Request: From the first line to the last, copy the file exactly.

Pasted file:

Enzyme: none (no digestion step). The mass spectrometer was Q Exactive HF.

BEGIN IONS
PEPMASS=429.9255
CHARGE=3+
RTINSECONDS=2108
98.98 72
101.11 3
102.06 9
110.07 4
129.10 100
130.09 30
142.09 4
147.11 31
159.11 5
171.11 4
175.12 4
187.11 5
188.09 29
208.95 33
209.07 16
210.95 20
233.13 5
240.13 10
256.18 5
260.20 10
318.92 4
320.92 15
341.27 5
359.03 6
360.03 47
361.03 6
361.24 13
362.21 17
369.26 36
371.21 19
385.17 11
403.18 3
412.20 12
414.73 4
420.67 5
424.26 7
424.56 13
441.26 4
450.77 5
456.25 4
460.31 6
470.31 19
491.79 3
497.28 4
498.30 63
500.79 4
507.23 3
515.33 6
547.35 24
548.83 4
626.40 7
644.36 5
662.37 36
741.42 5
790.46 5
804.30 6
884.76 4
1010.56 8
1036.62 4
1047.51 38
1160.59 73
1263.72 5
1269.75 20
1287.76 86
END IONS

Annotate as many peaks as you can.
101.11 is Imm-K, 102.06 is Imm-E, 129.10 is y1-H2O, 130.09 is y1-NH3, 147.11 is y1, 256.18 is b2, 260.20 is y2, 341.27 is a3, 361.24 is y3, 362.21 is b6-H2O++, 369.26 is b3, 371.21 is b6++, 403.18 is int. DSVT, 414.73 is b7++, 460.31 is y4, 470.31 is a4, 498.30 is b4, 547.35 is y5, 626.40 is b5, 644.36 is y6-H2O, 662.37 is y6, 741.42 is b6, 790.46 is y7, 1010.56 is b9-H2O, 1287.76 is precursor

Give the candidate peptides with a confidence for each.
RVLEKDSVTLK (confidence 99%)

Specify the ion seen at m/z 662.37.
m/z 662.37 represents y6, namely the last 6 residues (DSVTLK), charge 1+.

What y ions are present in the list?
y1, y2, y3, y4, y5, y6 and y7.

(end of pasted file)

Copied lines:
Enzyme: none (no digestion step). The mass spectrometer was Q Exactive HF.

BEGIN IONS
PEPMASS=429.9255
CHARGE=3+
RTINSECONDS=2108
98.98 72
101.11 3
102.06 9
110.07 4
129.10 100
130.09 30
142.09 4
147.11 31
159.11 5
171.11 4
175.12 4
187.11 5
188.09 29
208.95 33
209.07 16
210.95 20
233.13 5
240.13 10
256.18 5
260.20 10
318.92 4
320.92 15
341.27 5
359.03 6
360.03 47
361.03 6
361.24 13
362.21 17
369.26 36
371.21 19
385.17 11
403.18 3
412.20 12
414.73 4
420.67 5
424.26 7
424.56 13
441.26 4
450.77 5
456.25 4
460.31 6
470.31 19
491.79 3
497.28 4
498.30 63
500.79 4
507.23 3
515.33 6
547.35 24
548.83 4
626.40 7
644.36 5
662.37 36
741.42 5
790.46 5
804.30 6
884.76 4
1010.56 8
1036.62 4
1047.51 38
1160.59 73
1263.72 5
1269.75 20
1287.76 86
END IONS

Annotate as many peaks as you can.
101.11 is Imm-K, 102.06 is Imm-E, 129.10 is y1-H2O, 130.09 is y1-NH3, 147.11 is y1, 256.18 is b2, 260.20 is y2, 341.27 is a3, 361.24 is y3, 362.21 is b6-H2O++, 369.26 is b3, 371.21 is b6++, 403.18 is int. DSVT, 414.73 is b7++, 460.31 is y4, 470.31 is a4, 498.30 is b4, 547.35 is y5, 626.40 is b5, 644.36 is y6-H2O, 662.37 is y6, 741.42 is b6, 790.46 is y7, 1010.56 is b9-H2O, 1287.76 is precursor

Give the candidate peptides with a confidence for each.
RVLEKDSVTLK (confidence 99%)

Specify the ion seen at m/z 662.37.
m/z 662.37 represents y6, namely the last 6 residues (DSVTLK), charge 1+.

What y ions are present in the list?
y1, y2, y3, y4, y5, y6 and y7.